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Remember Kids, Correlation does Not Equal Causation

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It’s a simple rule of middle school math: correlation does not equal causation. So why is it that when it comes to pregnancy, reporters, doctors and researchers let this simple dictum go right out of their heads?

Exhibit A: a new study released this weekend shows that there may be a correlation between caffeine intake and miscarriage. And the NY Times springs into action, immediately posting an article that leads with the breathlessness that makes pregnant women–and other people–nuts. In the article, the study’s lead author follows up her results with recommendations that pregnant women give up caffeine completely for 3-4 months because, as she puts it, “stopping caffeine doesn’t really have any downside.” Well, she hasn’t seen me before my coffee in the morning, but that’s another story.

So, the perfect pregnancy panic continues. The March of Dimes has already changed its caffeine recommendations for pregnant women, based solely on this study, the results of which are–at best–suggestive of some sort of correlation between coffee intake and miscarriage. At worst, it’s a study with flawed methodology (women were interviewed about their caffeine intake only once and the majority after they miscarried. What’s more, even if there is an actual correlation, I can imagine myriad other causes besides caffeine that could cause miscarriage. Perhaps women who drink more coffee during pregnancy are also less well-rested, have higher stress jobs or lives, or face other factors in their daily lives that lead them to drink multiple coffees a day. Maybe they’re law students.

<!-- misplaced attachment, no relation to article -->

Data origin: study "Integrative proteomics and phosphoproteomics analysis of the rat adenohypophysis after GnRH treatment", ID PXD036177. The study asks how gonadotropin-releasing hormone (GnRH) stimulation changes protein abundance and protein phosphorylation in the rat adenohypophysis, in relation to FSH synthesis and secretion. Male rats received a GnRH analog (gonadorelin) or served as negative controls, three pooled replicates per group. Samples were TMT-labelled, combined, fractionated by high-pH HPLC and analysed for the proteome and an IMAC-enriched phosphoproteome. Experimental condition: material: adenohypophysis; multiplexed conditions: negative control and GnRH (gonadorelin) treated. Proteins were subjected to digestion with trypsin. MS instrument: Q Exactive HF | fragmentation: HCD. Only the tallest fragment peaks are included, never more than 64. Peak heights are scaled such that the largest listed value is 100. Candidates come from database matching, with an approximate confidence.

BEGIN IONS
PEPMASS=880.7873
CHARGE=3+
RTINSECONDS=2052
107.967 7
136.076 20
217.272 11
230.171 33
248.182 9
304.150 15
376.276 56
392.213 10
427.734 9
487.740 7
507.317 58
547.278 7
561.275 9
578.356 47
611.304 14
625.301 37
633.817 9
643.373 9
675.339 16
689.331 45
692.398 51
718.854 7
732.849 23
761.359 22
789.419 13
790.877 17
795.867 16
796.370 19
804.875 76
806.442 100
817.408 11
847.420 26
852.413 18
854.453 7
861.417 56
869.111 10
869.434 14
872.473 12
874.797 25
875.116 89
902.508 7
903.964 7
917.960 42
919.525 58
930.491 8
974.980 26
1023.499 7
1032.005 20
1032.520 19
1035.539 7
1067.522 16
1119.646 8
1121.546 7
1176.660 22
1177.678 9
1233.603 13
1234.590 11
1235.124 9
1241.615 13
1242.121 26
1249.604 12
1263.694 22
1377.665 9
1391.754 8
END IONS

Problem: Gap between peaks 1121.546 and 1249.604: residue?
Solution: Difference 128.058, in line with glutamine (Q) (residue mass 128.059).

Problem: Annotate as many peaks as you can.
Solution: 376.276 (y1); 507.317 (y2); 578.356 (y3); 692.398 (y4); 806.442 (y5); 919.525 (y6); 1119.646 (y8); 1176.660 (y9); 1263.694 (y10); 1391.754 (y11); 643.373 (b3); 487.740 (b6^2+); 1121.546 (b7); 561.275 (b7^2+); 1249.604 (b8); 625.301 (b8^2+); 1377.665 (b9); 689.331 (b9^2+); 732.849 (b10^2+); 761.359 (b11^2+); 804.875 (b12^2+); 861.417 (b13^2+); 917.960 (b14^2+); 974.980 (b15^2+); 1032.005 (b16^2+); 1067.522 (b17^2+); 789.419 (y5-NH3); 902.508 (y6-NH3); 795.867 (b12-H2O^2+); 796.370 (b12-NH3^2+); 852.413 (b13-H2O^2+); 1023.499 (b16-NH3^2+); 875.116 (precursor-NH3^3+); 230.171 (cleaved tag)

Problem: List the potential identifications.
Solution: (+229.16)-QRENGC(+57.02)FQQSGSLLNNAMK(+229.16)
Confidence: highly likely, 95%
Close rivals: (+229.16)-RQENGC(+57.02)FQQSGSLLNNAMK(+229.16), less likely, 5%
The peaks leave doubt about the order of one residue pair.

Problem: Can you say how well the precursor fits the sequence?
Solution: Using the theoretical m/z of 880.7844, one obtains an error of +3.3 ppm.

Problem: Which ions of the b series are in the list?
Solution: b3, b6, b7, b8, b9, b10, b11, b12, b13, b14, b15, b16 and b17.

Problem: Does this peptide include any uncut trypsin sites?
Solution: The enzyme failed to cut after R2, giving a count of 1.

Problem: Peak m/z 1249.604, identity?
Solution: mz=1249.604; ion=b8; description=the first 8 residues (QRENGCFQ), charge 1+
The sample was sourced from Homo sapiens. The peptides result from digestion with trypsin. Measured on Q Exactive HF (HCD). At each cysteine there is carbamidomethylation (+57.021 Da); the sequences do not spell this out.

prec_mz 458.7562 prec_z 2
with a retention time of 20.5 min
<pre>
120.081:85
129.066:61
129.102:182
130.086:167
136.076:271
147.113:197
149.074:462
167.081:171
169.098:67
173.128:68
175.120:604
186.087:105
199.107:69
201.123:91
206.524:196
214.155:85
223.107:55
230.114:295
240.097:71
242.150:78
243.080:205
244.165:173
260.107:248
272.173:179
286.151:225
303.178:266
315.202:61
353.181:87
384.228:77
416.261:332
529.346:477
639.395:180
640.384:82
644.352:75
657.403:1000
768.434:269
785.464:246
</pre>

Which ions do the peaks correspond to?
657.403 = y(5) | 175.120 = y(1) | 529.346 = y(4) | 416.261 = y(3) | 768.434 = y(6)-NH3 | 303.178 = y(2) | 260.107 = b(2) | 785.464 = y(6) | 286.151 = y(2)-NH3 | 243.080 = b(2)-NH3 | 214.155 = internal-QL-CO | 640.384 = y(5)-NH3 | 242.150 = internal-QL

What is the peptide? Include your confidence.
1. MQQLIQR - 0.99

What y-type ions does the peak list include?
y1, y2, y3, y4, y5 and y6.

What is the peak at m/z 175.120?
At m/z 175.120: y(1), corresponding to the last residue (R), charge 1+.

Thankfully, there is one voice of reason in the panic over perfect pregnancy. Dr. Carolyn Westhoff, a professor at Columbia Medical School and the director of their family planning clinic rides to the rescue:

“[Dr. Westhoff] said that most miscarriages resulted from chromosomal abnormalities, and that there was no evidence that caffeine could cause those problems.

‘Just interviewing women, over half of whom had already had their miscarriage, does not strike me as the best way to get at the real scientific question here,’ she said. ‘But it is an excellent way to scare women.’

She said that smoking, chlamydial infections and increasing maternal age were stronger risk factors for miscarriage, and ones that women could do something about.

‘Moderation in all things is still an excellent rule,’ Dr. Westhoff said. ‘I think we tend to go overboard on saying expose your body to zero anything when pregnant. The human race wouldn’t have succeeded if the early pregnancy was so vulnerable to a little bit of anything. We’re more robust than that.’

Finally, someone is cutting through the BS and reminding us all that maybe, just maybe, we’ve become a little insane about the demands we place on pregnant women — perfect pregnancies, perfect births, perfect babies.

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